INSIDE THE GURU’S BASTION
In Indore, aggressive passion for ‘ Bapuji’ keeps a glimmer of hope alive for the godman
Ayagna is burning behind the cow shed, deep inside the heart of the Indore ashram run by selfproclaimed godman Asaram ‘ Bapu’ on Khandwa Road, a major educational artery for the city. At least three men have been sitting around the fire night and day, chanting the mantra that ‘ Bapuji’ has taught them for success in court cases. “Svaha ( So be it)”, they say in unison, as they toss in a mixture of fennel, black sesame and sugar along with oblations of ghee into the havan kund built of brick and cow dung. Next to them is a large image of ‘ Bapuji’. It is not clear if these followers are propitiating Asaram, whom they believe to be God, or if there are other gods who need appeasement.
The eight to 10 people who are attending the yagna in the middle of the day are offered water to wash their hands with when they get up. This is to ensure that any reward, or punya, they may have acquired during the service accrues to Bapuji rather than to them. Women are not allowed into the ashram at certain times of the day: After 7 p. m., and in the afternoon between prayers. This is strictly enforced now that allegations of rape have surfaced against Asaram. Only the ashram workers, typically wives and daughters of ashram personnel, are sitting in prayer in different parts of the compound. Some are in the main hall in front of Asaram’s bulletproof glassencased seating space, lip- syncing the Hanuman Chalisa in a loop in front of another perennial flame. Some others
are walking around the ‘ wish- fulfilling’ tree planted next to the store selling herbal medicines, which doubles as the office of Rishi Darshana, Asaram’s official newsletter.
This ashram is one of the three main seats of Asaram’s vast spiritual empire— along with Motera in Ahmedabad and Jodhpur in Rajasthan, which was the venue of much drama on August 31, when the police finally arrested him.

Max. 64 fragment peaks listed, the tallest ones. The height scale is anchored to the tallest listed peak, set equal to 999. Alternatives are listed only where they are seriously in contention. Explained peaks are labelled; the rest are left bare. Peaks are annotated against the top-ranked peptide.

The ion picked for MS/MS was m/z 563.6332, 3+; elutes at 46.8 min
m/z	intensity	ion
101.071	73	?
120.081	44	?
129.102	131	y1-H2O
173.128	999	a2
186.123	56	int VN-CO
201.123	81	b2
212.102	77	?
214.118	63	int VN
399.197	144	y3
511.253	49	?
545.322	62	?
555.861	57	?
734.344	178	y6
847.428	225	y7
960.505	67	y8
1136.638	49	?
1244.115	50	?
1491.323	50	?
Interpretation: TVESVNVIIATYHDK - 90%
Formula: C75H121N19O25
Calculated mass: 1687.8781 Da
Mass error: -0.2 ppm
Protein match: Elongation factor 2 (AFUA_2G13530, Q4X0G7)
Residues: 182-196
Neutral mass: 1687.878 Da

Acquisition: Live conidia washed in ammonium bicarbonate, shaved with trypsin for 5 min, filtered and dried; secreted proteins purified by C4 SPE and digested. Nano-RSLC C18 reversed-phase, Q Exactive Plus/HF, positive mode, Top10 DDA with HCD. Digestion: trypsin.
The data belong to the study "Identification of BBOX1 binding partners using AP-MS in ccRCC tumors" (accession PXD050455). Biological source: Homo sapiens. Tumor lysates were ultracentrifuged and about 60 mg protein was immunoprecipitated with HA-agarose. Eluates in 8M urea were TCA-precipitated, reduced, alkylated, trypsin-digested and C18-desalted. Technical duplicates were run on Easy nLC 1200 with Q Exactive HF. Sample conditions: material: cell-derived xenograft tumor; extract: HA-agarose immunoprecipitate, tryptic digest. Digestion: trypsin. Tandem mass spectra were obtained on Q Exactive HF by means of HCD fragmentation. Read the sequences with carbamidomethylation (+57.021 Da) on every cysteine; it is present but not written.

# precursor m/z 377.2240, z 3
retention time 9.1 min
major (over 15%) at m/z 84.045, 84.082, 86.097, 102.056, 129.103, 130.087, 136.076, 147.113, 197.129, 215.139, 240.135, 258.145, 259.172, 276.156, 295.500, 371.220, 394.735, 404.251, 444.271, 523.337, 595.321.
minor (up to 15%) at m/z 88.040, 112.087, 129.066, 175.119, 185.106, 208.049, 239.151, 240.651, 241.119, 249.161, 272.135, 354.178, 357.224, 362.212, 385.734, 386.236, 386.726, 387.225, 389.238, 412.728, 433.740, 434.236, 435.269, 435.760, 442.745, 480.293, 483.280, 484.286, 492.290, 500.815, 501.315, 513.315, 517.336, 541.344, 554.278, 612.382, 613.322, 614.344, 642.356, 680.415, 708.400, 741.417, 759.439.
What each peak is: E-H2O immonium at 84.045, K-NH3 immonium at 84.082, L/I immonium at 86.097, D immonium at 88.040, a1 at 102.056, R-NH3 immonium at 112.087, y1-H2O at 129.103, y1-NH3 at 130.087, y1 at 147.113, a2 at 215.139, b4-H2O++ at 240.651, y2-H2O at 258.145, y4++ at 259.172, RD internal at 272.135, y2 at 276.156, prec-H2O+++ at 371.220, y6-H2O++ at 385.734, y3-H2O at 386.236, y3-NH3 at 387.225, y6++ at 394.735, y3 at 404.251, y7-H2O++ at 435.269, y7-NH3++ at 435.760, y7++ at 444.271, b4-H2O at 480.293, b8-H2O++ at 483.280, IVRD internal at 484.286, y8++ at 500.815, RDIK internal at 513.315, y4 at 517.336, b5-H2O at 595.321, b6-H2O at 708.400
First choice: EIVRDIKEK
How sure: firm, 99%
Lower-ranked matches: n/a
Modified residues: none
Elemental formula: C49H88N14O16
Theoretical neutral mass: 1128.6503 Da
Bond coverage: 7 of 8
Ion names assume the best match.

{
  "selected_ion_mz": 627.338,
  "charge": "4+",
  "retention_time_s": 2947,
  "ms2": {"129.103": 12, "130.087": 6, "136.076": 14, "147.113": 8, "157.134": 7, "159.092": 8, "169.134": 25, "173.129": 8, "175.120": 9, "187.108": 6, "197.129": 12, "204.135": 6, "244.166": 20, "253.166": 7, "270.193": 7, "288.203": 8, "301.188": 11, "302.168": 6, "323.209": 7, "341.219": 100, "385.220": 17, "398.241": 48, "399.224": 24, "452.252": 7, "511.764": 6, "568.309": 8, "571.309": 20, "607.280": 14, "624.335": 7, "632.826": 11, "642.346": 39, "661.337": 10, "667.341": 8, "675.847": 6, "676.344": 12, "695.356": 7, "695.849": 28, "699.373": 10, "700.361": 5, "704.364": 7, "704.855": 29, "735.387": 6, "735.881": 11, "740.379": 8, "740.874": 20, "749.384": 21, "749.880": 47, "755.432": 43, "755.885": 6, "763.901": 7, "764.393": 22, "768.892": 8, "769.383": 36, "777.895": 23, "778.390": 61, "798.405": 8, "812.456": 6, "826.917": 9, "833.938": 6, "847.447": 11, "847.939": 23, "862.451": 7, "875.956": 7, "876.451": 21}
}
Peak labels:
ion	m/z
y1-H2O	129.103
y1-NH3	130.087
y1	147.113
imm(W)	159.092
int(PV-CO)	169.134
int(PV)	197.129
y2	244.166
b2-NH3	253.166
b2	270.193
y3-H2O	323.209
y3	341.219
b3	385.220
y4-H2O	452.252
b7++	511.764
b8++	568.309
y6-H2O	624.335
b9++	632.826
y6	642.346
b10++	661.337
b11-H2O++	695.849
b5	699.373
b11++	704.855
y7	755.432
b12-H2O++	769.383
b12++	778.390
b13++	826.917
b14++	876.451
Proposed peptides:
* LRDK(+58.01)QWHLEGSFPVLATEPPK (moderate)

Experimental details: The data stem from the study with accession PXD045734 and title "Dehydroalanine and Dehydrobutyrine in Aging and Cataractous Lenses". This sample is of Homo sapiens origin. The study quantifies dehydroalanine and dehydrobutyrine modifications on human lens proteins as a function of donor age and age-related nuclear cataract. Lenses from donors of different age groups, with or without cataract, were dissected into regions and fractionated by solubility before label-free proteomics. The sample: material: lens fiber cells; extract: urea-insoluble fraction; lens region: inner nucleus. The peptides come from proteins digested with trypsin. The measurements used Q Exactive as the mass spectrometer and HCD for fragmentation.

Preparations are underway for a silent rally in which 5,000 devotees are expected walk to the district magistrate’s office in the heart of Indore city on September 5. One by one, Asaram’s office staff is calling people from a list of supporters and asking that they be present for the rally. “What do you mean you don’t know who can join? Make them join! They have taken Bapuji from here, I need a crowd of 5,000 tomorrow,” one devotee is screaming into the phone.
Gentleness is not a quality usually associated with followers of Asaram. As a stranger attending the yagna for the first time, you are watched, followed, and your every movement noted. Are you praying, or just wandering? Why is there a flight tag on your bag? Have you received deeksha, or initiation mantras? If you are from Mumbai, why did you not go to the ashram there? Why did your husband not accompany you? One by one, the workers are sent to interrogate you.
You are searched, and if something suspicious is found on your person— such as a phone or a tablet PC— you are surrounded. This circle, now less casual and more intimidating, tells you that doing “computer things” is sinful. “Don’t you know Bapuji is against it?” An alert is sounded, you are told to leave, and the ashram gate is shut down. If you won’t move far enough as you wait for your cab, a chair is offered kindly in a neighbouring house, where you are casually locked in. “Who do you think you are, walking around asking questions? Were you taking photographs? We will take yours also,” says a belligerent school principal who has rushed out of the Gurukul premises opposite, pushing and shoving as he clicks your picture for evidence.
And yet, there is an element of pathos in the fervent clinging on to the hope that Asaram is innocent. “The truth will come out in the end,” says a female supporter, more out of hope than faith, as you are leaving. “Milk will separate from water. We are not disheartened. It is just that the allegations levelled against him are hard to digest.” And that, in a nutshell, sums up the atmosphere of part- fear and part- disillusionment, hidden behind anger, insolence and acrimony.